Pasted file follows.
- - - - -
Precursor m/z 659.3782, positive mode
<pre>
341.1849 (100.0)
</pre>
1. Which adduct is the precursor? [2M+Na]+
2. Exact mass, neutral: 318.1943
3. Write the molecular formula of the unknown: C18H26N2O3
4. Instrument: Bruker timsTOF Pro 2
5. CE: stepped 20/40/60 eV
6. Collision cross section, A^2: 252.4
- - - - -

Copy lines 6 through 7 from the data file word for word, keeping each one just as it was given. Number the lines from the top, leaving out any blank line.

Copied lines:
2. Exact mass, neutral: 318.1943
3. Write the molecular formula of the unknown: C18H26N2O3